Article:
Infrastructure

ECWC commissions Gidabo Irrigation Dam

Jean Marie Takouleu
February 22 2019

Ethiopian Construction Works Corporation (ECWC) has completed the Gidabo dam in central Ethiopia. Its putting into service was the subject of a ceremony attended by the Prime Minister. ECWC commissions Gidabo Irrigation Dam©Nataly Reinch/Shutterstock

The Gidabo dam in the Oromia region has been put into operation. Its commissioning was the focus of a ceremony attended by Prime Minister Abiy Ahmed. During his speech, the Chief Executive stressed the importance of this water retention for local agriculture. Oromia is renowned for its plains where cereals are grown, including wheat and corn. According to the Food and Agriculture Organization of the United Nations (FAO), however, it has been hit hard in recent years by the drought caused by the El Niño climate phenomenon. Abiy Ahmed assured that the Gidabo irrigation dam will now facilitate the exploitation of the region’s full agricultural potential.

The water retention will irrigate 13,425 hectares of land cultivated by some 10,000 farmers. This will be made possible thanks to its 62.5 million m3 of water capacity, retained by a 335 m long concrete wall that is more than 25 m high.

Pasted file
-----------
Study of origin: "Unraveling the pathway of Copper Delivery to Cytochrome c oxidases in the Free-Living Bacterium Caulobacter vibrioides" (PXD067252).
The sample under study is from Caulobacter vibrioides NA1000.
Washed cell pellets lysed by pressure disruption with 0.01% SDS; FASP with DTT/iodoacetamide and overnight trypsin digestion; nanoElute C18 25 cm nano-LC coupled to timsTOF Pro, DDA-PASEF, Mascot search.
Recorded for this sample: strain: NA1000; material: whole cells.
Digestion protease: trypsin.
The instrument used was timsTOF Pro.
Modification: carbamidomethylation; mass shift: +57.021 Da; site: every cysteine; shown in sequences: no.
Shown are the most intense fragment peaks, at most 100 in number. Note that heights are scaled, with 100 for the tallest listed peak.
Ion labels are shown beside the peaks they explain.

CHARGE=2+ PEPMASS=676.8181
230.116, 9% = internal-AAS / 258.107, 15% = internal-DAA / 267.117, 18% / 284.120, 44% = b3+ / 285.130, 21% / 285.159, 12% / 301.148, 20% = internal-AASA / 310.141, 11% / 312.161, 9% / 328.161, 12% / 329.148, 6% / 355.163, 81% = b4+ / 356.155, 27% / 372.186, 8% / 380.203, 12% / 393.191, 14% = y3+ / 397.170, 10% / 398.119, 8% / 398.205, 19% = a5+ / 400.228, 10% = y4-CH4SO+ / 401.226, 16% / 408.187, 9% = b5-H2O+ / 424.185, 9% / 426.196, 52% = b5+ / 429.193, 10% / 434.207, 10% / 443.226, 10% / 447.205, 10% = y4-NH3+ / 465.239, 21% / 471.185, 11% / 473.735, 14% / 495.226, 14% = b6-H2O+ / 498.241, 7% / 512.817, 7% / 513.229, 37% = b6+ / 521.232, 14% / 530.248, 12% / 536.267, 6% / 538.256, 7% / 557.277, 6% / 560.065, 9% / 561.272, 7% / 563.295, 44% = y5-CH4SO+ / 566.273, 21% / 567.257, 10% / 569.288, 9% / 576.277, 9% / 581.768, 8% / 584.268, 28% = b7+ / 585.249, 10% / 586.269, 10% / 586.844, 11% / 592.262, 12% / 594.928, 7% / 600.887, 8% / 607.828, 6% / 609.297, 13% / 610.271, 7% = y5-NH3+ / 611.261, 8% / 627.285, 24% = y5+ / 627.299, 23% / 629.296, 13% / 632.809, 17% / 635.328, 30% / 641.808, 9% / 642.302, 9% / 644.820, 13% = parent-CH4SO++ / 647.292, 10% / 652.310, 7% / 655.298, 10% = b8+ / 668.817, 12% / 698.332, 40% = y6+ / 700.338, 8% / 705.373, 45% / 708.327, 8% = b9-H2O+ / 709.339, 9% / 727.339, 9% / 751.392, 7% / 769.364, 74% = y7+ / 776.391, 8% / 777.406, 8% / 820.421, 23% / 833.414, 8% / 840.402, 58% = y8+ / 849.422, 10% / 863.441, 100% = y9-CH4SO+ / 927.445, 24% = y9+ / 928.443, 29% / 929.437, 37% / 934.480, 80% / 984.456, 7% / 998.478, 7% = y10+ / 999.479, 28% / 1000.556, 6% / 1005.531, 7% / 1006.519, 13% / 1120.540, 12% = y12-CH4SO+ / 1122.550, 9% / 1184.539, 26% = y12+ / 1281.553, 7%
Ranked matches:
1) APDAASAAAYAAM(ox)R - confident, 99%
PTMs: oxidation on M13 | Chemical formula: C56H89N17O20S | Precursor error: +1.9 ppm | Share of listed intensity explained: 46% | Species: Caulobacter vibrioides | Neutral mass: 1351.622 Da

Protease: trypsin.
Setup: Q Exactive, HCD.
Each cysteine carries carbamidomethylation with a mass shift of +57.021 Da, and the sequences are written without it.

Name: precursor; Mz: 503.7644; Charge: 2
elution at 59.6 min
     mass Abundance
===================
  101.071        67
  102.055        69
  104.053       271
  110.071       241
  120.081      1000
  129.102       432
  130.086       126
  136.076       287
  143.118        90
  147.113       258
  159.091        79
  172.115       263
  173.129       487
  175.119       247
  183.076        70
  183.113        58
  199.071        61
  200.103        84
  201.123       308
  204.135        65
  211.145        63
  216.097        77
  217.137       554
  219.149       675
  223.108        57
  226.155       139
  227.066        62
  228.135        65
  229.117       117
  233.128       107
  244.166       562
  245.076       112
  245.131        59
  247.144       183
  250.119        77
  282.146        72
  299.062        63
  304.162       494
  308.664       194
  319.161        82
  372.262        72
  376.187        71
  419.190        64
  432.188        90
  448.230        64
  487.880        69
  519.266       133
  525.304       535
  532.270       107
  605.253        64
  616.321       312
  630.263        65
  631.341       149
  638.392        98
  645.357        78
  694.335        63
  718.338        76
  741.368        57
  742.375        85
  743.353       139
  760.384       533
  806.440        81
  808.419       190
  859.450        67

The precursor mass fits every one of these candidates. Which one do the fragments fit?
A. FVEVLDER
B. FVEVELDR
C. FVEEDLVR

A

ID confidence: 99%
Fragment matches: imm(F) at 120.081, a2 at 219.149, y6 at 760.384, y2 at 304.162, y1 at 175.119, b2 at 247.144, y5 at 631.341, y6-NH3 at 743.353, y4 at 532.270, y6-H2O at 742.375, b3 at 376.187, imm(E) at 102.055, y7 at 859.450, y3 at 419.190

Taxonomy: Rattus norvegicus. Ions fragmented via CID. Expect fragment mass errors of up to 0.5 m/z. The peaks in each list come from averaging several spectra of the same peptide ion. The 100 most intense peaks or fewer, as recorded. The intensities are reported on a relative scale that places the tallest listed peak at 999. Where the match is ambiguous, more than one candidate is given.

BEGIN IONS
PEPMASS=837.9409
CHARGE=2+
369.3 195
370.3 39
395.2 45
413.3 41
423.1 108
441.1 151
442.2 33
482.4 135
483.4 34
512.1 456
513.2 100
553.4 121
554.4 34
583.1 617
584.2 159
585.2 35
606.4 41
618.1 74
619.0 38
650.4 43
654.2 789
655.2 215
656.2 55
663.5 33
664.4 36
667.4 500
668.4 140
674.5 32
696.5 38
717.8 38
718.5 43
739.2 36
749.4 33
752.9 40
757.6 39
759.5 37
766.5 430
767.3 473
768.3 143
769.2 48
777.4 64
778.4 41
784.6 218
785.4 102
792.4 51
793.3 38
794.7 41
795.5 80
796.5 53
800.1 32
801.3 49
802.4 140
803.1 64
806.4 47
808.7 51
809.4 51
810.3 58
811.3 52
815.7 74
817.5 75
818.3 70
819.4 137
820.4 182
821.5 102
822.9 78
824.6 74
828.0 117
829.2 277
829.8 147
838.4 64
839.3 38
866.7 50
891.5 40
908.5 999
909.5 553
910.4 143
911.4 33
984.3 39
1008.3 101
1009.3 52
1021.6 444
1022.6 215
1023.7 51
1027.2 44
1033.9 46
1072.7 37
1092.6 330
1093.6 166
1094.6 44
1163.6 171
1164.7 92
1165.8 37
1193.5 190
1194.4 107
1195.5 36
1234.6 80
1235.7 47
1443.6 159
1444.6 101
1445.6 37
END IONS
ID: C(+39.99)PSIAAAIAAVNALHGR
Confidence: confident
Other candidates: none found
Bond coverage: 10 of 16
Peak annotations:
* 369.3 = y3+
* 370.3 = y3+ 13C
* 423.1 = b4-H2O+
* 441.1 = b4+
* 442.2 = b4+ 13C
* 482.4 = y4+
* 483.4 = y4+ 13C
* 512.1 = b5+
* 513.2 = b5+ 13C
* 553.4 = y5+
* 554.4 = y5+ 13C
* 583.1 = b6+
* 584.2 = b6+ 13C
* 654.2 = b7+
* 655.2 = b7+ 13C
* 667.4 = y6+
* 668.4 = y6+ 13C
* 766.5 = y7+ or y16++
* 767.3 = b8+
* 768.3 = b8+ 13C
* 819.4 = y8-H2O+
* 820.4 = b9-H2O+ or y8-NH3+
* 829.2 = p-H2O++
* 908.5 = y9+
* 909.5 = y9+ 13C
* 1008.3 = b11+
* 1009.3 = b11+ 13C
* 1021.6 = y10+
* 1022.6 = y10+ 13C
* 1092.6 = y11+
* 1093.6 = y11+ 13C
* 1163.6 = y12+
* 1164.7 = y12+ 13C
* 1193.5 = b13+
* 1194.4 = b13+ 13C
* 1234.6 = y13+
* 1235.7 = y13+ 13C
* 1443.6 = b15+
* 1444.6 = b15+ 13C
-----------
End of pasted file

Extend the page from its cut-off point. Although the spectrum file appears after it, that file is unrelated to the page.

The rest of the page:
A project fully funded by the Ethiopian government
The Ethiopian government has put a lot of money into the Gidabo irrigation dam, for which it has invested one billion birr, or more than $35 million. Before its current commissioning, the project had many twists and turns. The dam, planned on the Gidabo River, was conceived years ago and first launched in 2002. Eight years later, the project is not yet under way. The government then decided to review the dam plan before a new launch in 2010. “Its initial completion was expected within two years of the start of construction, but the completion period was modified, given the need to redesign the dam to increase its capacity and fully exploit the potential of the Gidabo River”, Abdulfetah Taju, the project manager, explained in February 2018.

The resizing of the dam logically impacted the planned budget. A larger investment has made it possible to improve the dam’s performance, so that water can be transferred to the Oromia region, the Nations region and part of the country southwards.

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